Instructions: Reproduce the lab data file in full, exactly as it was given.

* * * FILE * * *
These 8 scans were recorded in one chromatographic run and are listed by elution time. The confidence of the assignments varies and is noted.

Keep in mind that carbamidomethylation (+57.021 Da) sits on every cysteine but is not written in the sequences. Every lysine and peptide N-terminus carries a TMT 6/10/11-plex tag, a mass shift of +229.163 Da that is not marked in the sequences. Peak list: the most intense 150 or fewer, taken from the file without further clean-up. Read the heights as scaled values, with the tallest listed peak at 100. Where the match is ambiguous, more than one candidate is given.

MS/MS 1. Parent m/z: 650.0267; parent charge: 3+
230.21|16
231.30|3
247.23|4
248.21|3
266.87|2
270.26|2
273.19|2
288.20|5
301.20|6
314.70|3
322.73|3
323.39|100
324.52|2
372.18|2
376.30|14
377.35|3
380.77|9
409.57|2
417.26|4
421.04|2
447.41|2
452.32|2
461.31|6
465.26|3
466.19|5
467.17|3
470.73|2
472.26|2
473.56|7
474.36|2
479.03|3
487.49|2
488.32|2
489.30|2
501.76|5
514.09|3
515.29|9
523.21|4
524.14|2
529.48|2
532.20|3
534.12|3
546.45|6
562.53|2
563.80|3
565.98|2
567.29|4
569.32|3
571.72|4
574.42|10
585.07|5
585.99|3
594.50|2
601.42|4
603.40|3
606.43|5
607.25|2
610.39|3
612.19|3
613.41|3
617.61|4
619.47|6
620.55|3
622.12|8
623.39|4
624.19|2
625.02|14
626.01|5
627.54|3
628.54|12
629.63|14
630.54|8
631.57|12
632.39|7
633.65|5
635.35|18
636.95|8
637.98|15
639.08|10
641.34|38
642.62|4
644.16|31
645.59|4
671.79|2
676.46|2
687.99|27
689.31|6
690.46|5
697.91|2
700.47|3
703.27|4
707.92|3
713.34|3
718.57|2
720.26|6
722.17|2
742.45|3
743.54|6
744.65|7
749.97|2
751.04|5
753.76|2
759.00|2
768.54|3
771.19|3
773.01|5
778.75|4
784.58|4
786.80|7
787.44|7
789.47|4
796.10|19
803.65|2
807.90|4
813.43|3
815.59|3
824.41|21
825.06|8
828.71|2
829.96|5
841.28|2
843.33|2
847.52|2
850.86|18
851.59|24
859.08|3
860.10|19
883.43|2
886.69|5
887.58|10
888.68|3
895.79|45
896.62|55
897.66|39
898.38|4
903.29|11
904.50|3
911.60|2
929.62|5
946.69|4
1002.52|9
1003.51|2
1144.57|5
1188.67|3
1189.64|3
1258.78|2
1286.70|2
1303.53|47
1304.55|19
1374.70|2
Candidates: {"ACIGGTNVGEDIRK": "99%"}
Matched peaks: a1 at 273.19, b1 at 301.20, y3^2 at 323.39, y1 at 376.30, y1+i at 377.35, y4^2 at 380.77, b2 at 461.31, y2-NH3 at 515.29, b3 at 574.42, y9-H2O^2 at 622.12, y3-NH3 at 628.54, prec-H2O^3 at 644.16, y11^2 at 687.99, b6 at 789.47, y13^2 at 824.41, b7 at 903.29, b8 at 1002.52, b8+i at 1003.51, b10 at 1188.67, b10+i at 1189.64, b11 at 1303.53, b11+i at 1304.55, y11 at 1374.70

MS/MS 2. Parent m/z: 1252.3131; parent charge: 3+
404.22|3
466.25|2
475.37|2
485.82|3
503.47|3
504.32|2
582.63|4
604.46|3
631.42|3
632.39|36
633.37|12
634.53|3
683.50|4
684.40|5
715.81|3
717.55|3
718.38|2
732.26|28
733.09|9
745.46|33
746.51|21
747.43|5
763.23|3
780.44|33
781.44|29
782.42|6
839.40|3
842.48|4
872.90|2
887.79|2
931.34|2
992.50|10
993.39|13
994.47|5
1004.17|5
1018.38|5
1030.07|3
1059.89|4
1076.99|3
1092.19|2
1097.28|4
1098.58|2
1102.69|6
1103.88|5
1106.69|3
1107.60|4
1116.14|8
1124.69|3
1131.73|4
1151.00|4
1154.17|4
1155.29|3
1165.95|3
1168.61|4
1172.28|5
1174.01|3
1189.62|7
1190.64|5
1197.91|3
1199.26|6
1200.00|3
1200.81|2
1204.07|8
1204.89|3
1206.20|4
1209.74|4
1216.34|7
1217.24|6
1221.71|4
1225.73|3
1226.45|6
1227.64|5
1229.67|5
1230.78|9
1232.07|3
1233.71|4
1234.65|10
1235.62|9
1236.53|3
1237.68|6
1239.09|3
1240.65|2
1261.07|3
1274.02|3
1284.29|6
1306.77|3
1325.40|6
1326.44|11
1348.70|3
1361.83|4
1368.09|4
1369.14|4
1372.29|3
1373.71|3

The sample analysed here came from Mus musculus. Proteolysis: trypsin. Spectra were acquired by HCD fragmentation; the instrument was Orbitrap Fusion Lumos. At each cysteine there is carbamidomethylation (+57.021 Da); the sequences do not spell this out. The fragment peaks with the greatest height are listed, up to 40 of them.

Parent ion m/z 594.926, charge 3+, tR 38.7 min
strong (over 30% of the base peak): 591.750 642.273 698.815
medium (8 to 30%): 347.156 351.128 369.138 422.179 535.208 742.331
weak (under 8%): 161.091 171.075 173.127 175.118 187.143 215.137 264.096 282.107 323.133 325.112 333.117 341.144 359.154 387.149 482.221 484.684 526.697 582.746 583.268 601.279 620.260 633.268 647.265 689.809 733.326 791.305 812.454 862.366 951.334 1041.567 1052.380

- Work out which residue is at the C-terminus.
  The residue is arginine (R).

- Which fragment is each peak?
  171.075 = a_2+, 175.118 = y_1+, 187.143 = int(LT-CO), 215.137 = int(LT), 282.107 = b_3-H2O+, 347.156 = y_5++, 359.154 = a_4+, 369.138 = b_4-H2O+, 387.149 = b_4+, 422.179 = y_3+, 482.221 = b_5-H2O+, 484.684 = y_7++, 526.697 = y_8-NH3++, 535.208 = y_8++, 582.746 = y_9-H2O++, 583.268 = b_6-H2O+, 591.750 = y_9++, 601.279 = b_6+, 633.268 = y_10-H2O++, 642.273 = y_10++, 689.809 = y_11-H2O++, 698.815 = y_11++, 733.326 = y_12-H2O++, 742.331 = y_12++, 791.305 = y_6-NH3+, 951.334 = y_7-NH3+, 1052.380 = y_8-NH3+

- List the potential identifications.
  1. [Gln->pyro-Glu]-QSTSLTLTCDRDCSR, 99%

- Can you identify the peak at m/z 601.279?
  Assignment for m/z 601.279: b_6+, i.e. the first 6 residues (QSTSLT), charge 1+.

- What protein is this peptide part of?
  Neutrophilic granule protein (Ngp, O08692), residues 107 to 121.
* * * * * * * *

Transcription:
These 8 scans were recorded in one chromatographic run and are listed by elution time. The confidence of the assignments varies and is noted.

Keep in mind that carbamidomethylation (+57.021 Da) sits on every cysteine but is not written in the sequences. Every lysine and peptide N-terminus carries a TMT 6/10/11-plex tag, a mass shift of +229.163 Da that is not marked in the sequences. Peak list: the most intense 150 or fewer, taken from the file without further clean-up. Read the heights as scaled values, with the tallest listed peak at 100. Where the match is ambiguous, more than one candidate is given.

MS/MS 1. Parent m/z: 650.0267; parent charge: 3+
230.21|16
231.30|3
247.23|4
248.21|3
266.87|2
270.26|2
273.19|2
288.20|5
301.20|6
314.70|3
322.73|3
323.39|100
324.52|2
372.18|2
376.30|14
377.35|3
380.77|9
409.57|2
417.26|4
421.04|2
447.41|2
452.32|2
461.31|6
465.26|3
466.19|5
467.17|3
470.73|2
472.26|2
473.56|7
474.36|2
479.03|3
487.49|2
488.32|2
489.30|2
501.76|5
514.09|3
515.29|9
523.21|4
524.14|2
529.48|2
532.20|3
534.12|3
546.45|6
562.53|2
563.80|3
565.98|2
567.29|4
569.32|3
571.72|4
574.42|10
585.07|5
585.99|3
594.50|2
601.42|4
603.40|3
606.43|5
607.25|2
610.39|3
612.19|3
613.41|3
617.61|4
619.47|6
620.55|3
622.12|8
623.39|4
624.19|2
625.02|14
626.01|5
627.54|3
628.54|12
629.63|14
630.54|8
631.57|12
632.39|7
633.65|5
635.35|18
636.95|8
637.98|15
639.08|10
641.34|38
642.62|4
644.16|31
645.59|4
671.79|2
676.46|2
687.99|27
689.31|6
690.46|5
697.91|2
700.47|3
703.27|4
707.92|3
713.34|3
718.57|2
720.26|6
722.17|2
742.45|3
743.54|6
744.65|7
749.97|2
751.04|5
753.76|2
759.00|2
768.54|3
771.19|3
773.01|5
778.75|4
784.58|4
786.80|7
787.44|7
789.47|4
796.10|19
803.65|2
807.90|4
813.43|3
815.59|3
824.41|21
825.06|8
828.71|2
829.96|5
841.28|2
843.33|2
847.52|2
850.86|18
851.59|24
859.08|3
860.10|19
883.43|2
886.69|5
887.58|10
888.68|3
895.79|45
896.62|55
897.66|39
898.38|4
903.29|11
904.50|3
911.60|2
929.62|5
946.69|4
1002.52|9
1003.51|2
1144.57|5
1188.67|3
1189.64|3
1258.78|2
1286.70|2
1303.53|47
1304.55|19
1374.70|2
Candidates: {"ACIGGTNVGEDIRK": "99%"}
Matched peaks: a1 at 273.19, b1 at 301.20, y3^2 at 323.39, y1 at 376.30, y1+i at 377.35, y4^2 at 380.77, b2 at 461.31, y2-NH3 at 515.29, b3 at 574.42, y9-H2O^2 at 622.12, y3-NH3 at 628.54, prec-H2O^3 at 644.16, y11^2 at 687.99, b6 at 789.47, y13^2 at 824.41, b7 at 903.29, b8 at 1002.52, b8+i at 1003.51, b10 at 1188.67, b10+i at 1189.64, b11 at 1303.53, b11+i at 1304.55, y11 at 1374.70

MS/MS 2. Parent m/z: 1252.3131; parent charge: 3+
404.22|3
466.25|2
475.37|2
485.82|3
503.47|3
504.32|2
582.63|4
604.46|3
631.42|3
632.39|36
633.37|12
634.53|3
683.50|4
684.40|5
715.81|3
717.55|3
718.38|2
732.26|28
733.09|9
745.46|33
746.51|21
747.43|5
763.23|3
780.44|33
781.44|29
782.42|6
839.40|3
842.48|4
872.90|2
887.79|2
931.34|2
992.50|10
993.39|13
994.47|5
1004.17|5
1018.38|5
1030.07|3
1059.89|4
1076.99|3
1092.19|2
1097.28|4
1098.58|2
1102.69|6
1103.88|5
1106.69|3
1107.60|4
1116.14|8
1124.69|3
1131.73|4
1151.00|4
1154.17|4
1155.29|3
1165.95|3
1168.61|4
1172.28|5
1174.01|3
1189.62|7
1190.64|5
1197.91|3
1199.26|6
1200.00|3
1200.81|2
1204.07|8
1204.89|3
1206.20|4
1209.74|4
1216.34|7
1217.24|6
1221.71|4
1225.73|3
1226.45|6
1227.64|5
1229.67|5
1230.78|9
1232.07|3
1233.71|4
1234.65|10
1235.62|9
1236.53|3
1237.68|6
1239.09|3
1240.65|2
1261.07|3
1274.02|3
1284.29|6
1306.77|3
1325.40|6
1326.44|11
1348.70|3
1361.83|4
1368.09|4
1369.14|4
1372.29|3
1373.71|3

The sample analysed here came from Mus musculus. Proteolysis: trypsin. Spectra were acquired by HCD fragmentation; the instrument was Orbitrap Fusion Lumos. At each cysteine there is carbamidomethylation (+57.021 Da); the sequences do not spell this out. The fragment peaks with the greatest height are listed, up to 40 of them.

Parent ion m/z 594.926, charge 3+, tR 38.7 min
strong (over 30% of the base peak): 591.750 642.273 698.815
medium (8 to 30%): 347.156 351.128 369.138 422.179 535.208 742.331
weak (under 8%): 161.091 171.075 173.127 175.118 187.143 215.137 264.096 282.107 323.133 325.112 333.117 341.144 359.154 387.149 482.221 484.684 526.697 582.746 583.268 601.279 620.260 633.268 647.265 689.809 733.326 791.305 812.454 862.366 951.334 1041.567 1052.380

- Work out which residue is at the C-terminus.
  The residue is arginine (R).

- Which fragment is each peak?
  171.075 = a_2+, 175.118 = y_1+, 187.143 = int(LT-CO), 215.137 = int(LT), 282.107 = b_3-H2O+, 347.156 = y_5++, 359.154 = a_4+, 369.138 = b_4-H2O+, 387.149 = b_4+, 422.179 = y_3+, 482.221 = b_5-H2O+, 484.684 = y_7++, 526.697 = y_8-NH3++, 535.208 = y_8++, 582.746 = y_9-H2O++, 583.268 = b_6-H2O+, 591.750 = y_9++, 601.279 = b_6+, 633.268 = y_10-H2O++, 642.273 = y_10++, 689.809 = y_11-H2O++, 698.815 = y_11++, 733.326 = y_12-H2O++, 742.331 = y_12++, 791.305 = y_6-NH3+, 951.334 = y_7-NH3+, 1052.380 = y_8-NH3+

- List the potential identifications.
  1. [Gln->pyro-Glu]-QSTSLTLTCDRDCSR, 99%

- Can you identify the peak at m/z 601.279?
  Assignment for m/z 601.279: b_6+, i.e. the first 6 residues (QSTSLT), charge 1+.

- What protein is this peptide part of?
  Neutrophilic granule protein (Ngp, O08692), residues 107 to 121.